Sitelink ads are displayed with proper headlines and descriptions. You can set a few of them, but only 4-5 of them are displayed within the ad at the most.
These extensions are great to feature pages from your website within the same ad.
Businesses usually display FAQ, Contact Us or Log In pages as sitelink extensions and so can you.
For adding a new sitelink extension, you need to add the sitelink text, two description lines, and a final URL. You can add more than just 4 sitelinks.
Pro Tip #1: To get the best ideas for what pages to feature in sitelink extensions, you can sort pages by ‘most popular’ in your website analytics and encourage more traffic on them.
Pro Tip #2: Add at least 7-8 sitelinks. This way, Google can rotate them and even you can understand which ones are performing the best and display them accordingly.
Ultimately, you can choose your device preference in the advanced options and optimize it for mobile devices as well. You can even select the start and end date along with choosing the hours you want the sitelinks to be displayed.
Callout extensions are popular among businesses to highlight some of their best offers and features that could capture the attention of a user instantly.
Callout extensions have a 25 character limit, so you might want to use catchy words to attract readers.
You can add 10-12 callouts and let Google rotate them to make sure you are getting every detail out there and making sure your audience knows about every service you are offering.
If you added your contact number in the last section, you would have a contact number added here by default.
Call Extensions are good for businesses that have a contact number. On mobiles, it shows up as a ‘Call’ button.
The best part about call extensions is that you can choose to display the call button during specific hours of the day. This allows you to receive calls only during working hours and actually save you money since nobody is clicking on ‘Call Now’ and costing you the revenue for a click.
Businesses rely on calls the same way they rely on website visits or other things. For a website like Dominos Pizza, a call for an order would be more valuable than a click on a website!
All you have to do is to choose the location of your business, enter your number, set up your device preference and select the start date. For the call reporting, it’s just as it sounds.
You might also want to know that the price for a call is the same as a CPC on your ad. The charges are incurred irrespective of you picking up the call or not.
App Extensions are just as they sound.
They are meant for businesses that also have an official application of their own and want to focus on app downloads as well.
There’s nothing much to it but to just add links to your app, mention if it’s for Android, iOS, or both and choose an anchor text.
If your business has a physical location, this is the extension you would definitely want to include. It’s a great option for local businesses.
Google usually adds a location extension on its own. So, if you don’t do it and enable locations, your default location would be generated automatically.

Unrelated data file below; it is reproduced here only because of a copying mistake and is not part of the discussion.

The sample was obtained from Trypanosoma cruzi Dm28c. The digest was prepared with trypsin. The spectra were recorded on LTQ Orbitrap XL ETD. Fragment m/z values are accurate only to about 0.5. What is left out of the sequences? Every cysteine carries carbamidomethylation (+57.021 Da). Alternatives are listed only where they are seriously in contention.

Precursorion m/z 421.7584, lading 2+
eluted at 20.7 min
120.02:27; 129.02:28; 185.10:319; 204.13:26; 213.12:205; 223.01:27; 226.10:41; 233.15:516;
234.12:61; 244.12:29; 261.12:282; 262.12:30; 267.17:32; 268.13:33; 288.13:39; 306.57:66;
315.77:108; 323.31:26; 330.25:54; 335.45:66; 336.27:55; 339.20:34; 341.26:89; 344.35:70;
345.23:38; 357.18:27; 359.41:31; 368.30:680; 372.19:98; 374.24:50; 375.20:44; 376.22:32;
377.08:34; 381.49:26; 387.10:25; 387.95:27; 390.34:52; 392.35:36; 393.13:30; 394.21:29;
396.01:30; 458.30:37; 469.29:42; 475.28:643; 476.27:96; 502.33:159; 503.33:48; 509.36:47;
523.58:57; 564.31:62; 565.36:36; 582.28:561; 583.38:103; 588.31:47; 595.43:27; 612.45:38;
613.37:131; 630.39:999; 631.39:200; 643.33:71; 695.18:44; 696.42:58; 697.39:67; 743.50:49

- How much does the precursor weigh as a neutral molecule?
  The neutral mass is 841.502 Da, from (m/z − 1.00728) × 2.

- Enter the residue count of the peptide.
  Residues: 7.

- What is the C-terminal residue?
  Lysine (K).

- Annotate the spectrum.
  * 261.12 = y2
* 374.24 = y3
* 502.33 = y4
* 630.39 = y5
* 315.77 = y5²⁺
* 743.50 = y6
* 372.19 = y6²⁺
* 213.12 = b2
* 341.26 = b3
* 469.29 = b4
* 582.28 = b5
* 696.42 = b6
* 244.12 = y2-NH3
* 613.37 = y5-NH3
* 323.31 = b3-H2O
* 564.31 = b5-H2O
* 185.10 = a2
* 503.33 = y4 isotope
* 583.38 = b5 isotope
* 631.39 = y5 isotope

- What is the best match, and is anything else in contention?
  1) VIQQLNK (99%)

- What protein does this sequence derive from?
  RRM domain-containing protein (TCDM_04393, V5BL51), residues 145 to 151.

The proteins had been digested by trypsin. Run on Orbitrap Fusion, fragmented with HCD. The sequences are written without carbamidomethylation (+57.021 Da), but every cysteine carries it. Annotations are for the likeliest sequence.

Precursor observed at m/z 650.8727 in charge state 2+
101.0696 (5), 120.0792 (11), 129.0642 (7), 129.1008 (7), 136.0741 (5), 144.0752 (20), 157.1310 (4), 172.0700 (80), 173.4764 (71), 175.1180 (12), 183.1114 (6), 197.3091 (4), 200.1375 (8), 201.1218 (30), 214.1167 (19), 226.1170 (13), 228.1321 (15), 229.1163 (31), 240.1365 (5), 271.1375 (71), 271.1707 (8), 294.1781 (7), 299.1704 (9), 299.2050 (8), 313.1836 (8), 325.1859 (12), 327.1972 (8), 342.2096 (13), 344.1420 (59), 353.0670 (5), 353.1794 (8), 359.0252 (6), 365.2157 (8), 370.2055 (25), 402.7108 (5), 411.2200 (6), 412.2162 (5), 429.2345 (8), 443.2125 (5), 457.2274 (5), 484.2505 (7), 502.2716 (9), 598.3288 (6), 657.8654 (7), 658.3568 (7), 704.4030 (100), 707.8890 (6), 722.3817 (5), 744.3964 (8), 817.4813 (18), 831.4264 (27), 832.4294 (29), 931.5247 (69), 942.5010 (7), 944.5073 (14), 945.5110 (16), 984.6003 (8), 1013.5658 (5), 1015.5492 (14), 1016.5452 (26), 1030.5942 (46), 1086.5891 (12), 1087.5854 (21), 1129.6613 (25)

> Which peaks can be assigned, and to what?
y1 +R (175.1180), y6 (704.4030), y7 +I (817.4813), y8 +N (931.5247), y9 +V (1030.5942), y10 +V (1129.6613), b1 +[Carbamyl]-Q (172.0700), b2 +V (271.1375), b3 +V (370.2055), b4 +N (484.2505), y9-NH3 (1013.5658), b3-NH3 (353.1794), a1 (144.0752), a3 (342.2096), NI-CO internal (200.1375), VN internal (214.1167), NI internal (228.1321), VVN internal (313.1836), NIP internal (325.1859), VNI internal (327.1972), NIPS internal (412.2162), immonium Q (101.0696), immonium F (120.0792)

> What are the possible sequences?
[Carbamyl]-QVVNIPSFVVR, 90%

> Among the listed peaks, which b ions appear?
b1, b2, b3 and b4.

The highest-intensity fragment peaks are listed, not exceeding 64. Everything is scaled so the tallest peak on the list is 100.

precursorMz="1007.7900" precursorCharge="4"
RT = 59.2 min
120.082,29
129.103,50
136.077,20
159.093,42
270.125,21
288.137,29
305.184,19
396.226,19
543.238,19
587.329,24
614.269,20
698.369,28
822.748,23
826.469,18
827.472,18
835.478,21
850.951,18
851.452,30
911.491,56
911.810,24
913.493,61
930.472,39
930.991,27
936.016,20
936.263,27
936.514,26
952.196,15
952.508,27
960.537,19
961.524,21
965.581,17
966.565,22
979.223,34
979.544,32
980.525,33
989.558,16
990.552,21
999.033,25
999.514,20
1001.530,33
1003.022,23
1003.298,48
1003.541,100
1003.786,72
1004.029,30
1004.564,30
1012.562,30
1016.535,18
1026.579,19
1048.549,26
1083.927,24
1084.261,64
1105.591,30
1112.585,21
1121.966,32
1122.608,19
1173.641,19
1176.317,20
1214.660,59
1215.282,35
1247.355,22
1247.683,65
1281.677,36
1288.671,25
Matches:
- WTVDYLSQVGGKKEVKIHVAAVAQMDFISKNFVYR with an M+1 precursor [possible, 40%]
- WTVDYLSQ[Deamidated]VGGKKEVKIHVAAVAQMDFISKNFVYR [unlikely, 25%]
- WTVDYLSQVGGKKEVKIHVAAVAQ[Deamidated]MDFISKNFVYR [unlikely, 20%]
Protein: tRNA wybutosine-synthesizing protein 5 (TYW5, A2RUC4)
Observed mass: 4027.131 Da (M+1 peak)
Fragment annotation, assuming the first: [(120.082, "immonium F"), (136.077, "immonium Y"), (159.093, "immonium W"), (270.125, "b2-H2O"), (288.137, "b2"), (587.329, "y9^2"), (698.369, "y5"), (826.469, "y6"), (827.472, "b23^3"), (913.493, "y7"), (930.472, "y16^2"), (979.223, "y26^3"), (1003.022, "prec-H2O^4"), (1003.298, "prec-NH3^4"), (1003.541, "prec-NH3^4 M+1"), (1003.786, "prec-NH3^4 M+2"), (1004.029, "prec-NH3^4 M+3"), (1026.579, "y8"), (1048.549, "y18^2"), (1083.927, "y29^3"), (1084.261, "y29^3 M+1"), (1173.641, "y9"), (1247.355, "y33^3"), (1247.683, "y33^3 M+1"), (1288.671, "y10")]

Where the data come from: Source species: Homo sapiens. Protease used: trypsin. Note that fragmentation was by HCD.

However, do remember that you would need a Google MyBusiness Account for adding location extensions.
Structured Snippet Extensions
Structured snippets are quite similar to callout extensions, but these are grouped under a parent category.
Structured snippets give more information about your products/services and could help you dominate more space in the search results.
Structured snippet extensions are more informational than they are promotional, meaning they help you spread more information about your businesses than just generate clicks.
Lead Form Extensions
The lead form extensions are the extensions that show beneath your search ad. It could be seen on mobiles and tablets to allow a user to submit their contact information right through the ad.
Lead form extensions make it more feasible for a user to convert right through the ad rather than visiting the mobile site and converting.
This becomes easier if the user is already signed into his Google account since all their details are filled out with them and all they have to do is to submit the information and it leads to a conversion.
Message Extensions are a common feature, responsive for mobile devices.
It allows displaying a message alongside an advertiser’s ads on the SERP, making them longer and increasing CTR.
Advertisers can write a message displayed by default for users and encourage conversations.
However, you should know that if a user clicks the message, you are going to be charged and it counts as a CPC.
Promotion extensions are partially similar to callout extensions. They are the best for deals, discounts, and adding extra discount on promo codes. Yes, you can add customized promo codes.
These extensions play an important role in increasing the CTR of your ad.
However, you should know that you need to be accurate with what you display in the promotional extensions as Google reviews these offers before they can start displaying it in the ad to prevent misleading offers.
You can add the start and end dates for your promotion extensions based on the time you are featuring these offers. This actually is a great option for businesses that run regular discounts and promotions.